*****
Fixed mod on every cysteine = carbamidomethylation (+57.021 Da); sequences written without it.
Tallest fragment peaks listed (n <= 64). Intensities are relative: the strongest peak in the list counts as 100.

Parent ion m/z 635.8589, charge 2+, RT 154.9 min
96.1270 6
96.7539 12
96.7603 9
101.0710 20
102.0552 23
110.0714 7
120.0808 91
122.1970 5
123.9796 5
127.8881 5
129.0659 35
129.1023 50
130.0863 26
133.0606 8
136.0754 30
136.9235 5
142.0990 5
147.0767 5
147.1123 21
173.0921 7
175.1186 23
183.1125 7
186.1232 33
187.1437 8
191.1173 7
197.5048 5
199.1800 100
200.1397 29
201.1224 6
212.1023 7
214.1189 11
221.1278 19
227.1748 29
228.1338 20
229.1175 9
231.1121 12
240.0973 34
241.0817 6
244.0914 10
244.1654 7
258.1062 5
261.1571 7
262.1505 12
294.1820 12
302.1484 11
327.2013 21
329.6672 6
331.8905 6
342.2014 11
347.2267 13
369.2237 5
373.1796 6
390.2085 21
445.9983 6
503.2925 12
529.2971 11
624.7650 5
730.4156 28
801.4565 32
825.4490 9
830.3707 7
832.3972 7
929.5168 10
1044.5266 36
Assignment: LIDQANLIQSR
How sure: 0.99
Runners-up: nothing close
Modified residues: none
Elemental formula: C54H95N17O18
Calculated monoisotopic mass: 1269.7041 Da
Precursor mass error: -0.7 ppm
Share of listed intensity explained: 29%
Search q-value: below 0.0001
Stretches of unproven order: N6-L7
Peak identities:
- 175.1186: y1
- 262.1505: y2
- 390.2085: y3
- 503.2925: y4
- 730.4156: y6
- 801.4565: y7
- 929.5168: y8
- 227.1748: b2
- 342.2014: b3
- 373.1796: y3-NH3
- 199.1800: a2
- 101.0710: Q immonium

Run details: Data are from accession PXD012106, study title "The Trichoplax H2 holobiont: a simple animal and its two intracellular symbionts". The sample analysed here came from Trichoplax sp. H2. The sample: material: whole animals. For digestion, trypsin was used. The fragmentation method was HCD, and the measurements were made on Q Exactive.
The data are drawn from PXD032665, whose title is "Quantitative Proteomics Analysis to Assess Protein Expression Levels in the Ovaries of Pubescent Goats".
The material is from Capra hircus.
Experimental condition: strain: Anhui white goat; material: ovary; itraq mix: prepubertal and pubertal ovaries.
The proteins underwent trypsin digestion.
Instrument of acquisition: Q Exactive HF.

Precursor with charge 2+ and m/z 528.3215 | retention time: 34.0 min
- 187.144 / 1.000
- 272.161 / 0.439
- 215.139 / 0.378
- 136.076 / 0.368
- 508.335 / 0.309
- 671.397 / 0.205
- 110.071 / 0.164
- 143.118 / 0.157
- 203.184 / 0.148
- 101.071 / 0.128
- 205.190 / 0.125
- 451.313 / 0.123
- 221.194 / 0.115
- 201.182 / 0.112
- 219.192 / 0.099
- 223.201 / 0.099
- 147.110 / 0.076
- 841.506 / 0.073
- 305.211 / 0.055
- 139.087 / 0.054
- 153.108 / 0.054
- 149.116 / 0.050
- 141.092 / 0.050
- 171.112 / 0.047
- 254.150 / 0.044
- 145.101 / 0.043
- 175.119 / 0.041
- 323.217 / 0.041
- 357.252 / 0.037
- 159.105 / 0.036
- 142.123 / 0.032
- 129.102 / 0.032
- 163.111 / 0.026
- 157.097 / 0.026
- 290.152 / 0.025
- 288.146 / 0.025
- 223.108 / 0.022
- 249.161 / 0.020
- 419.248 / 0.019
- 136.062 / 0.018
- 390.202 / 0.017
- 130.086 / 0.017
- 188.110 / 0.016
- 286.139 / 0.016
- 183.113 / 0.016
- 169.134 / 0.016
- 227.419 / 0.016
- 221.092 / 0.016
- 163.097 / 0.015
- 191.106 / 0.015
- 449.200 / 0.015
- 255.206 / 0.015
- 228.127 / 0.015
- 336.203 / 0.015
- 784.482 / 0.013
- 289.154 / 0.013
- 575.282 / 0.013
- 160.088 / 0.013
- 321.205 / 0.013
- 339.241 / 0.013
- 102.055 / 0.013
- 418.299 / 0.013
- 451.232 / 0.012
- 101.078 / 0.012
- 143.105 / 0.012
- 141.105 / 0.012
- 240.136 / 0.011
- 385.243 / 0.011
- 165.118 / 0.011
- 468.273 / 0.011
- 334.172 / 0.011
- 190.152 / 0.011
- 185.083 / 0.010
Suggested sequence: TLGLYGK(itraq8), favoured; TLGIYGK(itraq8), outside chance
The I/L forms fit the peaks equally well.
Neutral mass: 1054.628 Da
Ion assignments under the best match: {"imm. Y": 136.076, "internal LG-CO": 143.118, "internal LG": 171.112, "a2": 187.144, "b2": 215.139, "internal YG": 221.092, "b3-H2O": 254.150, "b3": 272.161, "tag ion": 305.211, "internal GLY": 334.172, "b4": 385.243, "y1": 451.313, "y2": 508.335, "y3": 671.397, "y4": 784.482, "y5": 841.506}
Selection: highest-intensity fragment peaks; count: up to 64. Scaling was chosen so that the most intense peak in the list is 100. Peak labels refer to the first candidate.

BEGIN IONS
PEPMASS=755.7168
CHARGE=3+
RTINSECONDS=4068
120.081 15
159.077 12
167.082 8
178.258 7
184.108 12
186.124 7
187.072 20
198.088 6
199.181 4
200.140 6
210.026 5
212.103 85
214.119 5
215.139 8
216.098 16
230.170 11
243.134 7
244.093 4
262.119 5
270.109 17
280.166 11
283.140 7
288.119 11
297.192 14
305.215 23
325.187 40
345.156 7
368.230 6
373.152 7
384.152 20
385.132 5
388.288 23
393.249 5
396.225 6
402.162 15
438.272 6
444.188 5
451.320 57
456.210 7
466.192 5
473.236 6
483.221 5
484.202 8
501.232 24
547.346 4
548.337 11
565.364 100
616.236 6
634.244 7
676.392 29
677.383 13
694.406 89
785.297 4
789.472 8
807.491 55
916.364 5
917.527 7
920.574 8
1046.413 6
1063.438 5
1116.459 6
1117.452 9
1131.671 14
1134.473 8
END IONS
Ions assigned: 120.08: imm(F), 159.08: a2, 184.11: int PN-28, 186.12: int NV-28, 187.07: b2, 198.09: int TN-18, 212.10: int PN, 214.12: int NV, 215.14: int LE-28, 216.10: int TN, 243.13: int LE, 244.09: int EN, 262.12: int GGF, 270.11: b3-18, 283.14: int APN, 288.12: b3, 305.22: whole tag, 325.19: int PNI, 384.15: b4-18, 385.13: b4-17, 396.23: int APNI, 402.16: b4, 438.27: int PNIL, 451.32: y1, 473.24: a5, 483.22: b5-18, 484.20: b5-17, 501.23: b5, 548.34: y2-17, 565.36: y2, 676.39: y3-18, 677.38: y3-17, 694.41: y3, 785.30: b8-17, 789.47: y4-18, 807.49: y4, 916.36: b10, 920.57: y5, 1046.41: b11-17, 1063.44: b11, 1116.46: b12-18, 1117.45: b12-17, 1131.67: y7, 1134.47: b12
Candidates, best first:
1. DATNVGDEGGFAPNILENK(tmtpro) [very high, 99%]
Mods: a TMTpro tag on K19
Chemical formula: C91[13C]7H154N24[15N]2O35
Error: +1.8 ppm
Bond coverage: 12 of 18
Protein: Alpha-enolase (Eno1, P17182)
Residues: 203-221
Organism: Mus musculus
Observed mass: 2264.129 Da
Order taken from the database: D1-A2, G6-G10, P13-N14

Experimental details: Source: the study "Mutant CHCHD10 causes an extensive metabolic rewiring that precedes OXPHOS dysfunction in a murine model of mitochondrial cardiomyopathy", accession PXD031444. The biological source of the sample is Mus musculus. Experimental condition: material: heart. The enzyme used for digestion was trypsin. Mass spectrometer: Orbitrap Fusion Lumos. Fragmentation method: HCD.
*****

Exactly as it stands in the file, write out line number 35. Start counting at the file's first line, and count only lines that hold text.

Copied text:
221.1278 19